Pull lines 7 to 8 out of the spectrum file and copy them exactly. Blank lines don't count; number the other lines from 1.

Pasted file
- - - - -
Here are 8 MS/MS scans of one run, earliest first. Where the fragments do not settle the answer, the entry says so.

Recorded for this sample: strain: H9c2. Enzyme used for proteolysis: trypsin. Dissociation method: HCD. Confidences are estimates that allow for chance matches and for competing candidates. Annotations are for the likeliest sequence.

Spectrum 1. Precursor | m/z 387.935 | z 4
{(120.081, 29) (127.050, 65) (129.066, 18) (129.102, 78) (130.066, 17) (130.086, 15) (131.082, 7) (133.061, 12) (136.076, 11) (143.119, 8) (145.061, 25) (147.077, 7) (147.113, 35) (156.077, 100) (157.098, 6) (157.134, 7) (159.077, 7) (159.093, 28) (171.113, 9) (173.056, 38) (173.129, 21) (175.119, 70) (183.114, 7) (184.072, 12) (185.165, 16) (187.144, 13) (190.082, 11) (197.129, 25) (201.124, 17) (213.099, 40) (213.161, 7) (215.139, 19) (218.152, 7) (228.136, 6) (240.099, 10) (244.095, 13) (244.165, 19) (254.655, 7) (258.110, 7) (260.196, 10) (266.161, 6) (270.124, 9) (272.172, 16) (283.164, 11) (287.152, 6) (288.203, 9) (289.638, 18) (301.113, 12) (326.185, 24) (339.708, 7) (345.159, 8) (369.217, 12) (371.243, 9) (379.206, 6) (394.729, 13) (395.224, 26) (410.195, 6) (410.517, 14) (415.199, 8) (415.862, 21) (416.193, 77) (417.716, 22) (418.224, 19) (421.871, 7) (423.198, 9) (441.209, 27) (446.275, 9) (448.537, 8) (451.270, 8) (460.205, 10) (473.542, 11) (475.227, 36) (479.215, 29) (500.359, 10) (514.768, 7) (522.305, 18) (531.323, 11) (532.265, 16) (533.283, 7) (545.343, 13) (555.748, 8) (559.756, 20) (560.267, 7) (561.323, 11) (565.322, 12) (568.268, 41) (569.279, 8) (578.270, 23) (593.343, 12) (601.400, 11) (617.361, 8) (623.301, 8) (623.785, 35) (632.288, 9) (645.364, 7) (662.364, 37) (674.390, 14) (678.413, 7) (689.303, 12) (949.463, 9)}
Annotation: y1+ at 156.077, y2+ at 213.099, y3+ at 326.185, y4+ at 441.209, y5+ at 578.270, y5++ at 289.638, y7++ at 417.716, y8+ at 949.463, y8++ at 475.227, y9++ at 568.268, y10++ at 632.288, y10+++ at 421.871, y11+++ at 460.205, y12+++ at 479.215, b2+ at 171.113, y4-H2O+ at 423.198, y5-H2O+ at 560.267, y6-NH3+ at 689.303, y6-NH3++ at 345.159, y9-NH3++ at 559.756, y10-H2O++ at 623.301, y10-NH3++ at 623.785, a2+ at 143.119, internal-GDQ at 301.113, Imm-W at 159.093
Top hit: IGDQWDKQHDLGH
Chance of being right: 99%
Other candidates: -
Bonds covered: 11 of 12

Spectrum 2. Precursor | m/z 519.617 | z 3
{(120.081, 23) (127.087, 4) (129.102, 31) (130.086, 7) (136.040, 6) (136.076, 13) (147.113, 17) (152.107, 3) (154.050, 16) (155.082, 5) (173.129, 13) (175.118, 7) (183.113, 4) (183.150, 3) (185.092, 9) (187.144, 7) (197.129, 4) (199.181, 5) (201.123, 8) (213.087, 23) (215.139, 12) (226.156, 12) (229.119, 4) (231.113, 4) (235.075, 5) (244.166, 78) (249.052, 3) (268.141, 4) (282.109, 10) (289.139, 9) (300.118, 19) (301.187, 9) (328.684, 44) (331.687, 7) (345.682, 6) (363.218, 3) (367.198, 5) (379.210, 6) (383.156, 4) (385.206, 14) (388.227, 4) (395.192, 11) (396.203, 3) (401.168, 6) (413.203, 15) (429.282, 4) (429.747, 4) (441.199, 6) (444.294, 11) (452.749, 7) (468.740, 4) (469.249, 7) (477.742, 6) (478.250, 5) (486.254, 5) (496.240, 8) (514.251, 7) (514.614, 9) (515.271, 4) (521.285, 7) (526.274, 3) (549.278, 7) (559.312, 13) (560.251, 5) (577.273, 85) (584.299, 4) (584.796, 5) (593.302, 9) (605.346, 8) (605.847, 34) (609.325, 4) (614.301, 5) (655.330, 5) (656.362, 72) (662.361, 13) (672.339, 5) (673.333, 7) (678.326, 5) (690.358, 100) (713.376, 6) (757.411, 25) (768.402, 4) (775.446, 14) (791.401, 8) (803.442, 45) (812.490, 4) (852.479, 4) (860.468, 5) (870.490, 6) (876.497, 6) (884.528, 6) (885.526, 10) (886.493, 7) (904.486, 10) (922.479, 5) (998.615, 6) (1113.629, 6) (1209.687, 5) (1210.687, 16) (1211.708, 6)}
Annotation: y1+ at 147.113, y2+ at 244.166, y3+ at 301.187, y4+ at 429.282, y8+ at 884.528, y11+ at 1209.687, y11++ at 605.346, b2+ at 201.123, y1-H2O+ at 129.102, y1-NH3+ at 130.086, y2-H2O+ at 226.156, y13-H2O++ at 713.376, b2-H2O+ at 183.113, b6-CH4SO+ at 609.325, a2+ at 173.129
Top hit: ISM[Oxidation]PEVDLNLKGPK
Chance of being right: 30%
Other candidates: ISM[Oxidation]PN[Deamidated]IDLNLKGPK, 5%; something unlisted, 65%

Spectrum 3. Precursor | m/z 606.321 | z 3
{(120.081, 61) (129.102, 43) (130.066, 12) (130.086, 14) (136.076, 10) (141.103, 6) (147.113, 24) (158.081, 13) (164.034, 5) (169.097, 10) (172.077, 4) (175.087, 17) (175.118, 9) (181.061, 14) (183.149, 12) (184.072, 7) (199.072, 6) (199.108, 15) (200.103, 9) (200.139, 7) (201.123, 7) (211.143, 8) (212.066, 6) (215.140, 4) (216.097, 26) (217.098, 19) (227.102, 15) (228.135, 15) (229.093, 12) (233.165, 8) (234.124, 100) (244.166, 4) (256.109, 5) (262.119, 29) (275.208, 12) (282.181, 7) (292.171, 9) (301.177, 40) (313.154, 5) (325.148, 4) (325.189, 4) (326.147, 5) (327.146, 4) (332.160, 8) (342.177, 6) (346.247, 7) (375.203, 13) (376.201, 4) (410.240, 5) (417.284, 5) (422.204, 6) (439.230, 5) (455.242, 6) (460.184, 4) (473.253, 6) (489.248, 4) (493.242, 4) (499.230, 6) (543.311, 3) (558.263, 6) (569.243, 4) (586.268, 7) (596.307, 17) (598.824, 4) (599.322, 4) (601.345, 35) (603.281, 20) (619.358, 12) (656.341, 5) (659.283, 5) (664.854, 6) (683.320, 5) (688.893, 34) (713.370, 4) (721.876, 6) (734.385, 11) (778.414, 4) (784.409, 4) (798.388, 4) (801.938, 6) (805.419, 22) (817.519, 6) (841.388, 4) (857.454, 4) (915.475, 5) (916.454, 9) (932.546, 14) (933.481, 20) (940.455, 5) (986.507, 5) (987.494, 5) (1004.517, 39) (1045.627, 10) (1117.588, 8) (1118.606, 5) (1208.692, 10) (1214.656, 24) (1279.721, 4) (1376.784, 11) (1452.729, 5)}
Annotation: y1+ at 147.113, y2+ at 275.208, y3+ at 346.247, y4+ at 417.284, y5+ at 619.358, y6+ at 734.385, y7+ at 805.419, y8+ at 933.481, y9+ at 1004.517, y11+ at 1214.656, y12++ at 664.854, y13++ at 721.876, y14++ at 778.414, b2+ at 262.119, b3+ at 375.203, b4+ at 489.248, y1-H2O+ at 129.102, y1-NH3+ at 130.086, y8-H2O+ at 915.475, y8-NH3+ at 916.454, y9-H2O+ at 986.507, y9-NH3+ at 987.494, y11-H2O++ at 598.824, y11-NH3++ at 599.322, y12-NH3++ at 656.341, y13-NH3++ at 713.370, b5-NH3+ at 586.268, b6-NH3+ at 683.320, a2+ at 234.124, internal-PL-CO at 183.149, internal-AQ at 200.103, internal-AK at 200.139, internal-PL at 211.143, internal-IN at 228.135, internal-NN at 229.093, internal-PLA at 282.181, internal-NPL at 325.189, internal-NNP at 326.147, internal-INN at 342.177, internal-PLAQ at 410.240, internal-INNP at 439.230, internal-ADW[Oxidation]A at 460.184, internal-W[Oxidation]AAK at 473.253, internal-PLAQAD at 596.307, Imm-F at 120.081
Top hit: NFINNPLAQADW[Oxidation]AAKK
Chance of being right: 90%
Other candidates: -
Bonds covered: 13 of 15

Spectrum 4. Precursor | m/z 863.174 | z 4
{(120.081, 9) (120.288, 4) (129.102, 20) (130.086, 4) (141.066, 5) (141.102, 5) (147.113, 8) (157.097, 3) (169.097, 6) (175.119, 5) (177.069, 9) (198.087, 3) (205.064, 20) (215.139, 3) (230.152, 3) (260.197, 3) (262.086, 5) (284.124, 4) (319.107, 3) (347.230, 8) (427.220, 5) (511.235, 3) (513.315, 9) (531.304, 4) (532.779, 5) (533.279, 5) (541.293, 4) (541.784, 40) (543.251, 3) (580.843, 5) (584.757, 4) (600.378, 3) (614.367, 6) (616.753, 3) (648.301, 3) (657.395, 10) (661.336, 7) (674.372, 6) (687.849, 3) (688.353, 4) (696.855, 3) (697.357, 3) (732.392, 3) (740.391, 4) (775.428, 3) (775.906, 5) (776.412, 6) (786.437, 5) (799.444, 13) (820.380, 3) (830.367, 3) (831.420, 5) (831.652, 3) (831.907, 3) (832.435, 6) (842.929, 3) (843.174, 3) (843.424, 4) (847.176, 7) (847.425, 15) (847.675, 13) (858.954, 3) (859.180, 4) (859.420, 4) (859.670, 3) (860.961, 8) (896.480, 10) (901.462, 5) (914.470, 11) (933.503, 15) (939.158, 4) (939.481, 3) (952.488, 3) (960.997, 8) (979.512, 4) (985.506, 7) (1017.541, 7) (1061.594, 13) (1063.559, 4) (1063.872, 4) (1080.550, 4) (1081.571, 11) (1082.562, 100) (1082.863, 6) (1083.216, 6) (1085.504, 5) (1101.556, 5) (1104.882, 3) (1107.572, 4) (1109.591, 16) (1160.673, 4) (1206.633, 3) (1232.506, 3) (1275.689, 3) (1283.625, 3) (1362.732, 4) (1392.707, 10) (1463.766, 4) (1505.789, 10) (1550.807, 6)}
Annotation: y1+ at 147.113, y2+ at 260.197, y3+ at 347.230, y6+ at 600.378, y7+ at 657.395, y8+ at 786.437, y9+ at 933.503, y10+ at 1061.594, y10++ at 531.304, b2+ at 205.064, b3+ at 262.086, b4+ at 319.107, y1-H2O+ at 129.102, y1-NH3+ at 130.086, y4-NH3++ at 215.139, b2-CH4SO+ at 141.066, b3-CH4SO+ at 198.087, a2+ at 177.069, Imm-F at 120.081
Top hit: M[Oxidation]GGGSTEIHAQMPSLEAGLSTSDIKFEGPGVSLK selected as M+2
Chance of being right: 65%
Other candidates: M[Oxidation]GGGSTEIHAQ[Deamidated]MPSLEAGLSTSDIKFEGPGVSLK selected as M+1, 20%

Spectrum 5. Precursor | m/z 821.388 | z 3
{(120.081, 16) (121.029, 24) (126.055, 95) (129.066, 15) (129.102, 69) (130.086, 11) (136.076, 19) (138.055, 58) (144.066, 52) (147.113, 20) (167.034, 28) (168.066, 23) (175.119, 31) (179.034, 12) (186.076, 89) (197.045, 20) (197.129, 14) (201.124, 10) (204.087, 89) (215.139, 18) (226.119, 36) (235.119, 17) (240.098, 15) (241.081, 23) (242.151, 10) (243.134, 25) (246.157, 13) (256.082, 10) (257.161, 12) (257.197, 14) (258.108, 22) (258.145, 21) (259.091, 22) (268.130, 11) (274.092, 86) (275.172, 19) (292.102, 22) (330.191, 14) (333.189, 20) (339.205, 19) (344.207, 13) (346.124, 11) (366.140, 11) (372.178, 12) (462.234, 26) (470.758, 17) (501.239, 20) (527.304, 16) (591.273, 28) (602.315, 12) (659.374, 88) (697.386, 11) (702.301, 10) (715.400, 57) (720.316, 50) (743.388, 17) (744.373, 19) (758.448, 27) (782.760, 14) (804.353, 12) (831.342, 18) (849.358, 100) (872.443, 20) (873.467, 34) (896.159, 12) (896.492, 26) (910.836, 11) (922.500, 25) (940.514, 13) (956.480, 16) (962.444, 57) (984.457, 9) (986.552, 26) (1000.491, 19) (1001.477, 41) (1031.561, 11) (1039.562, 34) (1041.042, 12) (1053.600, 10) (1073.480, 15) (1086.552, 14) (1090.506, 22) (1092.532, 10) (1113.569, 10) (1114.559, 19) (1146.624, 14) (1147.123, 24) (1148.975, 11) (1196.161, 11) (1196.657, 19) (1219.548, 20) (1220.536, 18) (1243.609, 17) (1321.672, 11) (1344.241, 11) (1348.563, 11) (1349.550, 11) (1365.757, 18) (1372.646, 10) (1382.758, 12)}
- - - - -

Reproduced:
Chance of being right: 99%
Other candidates: -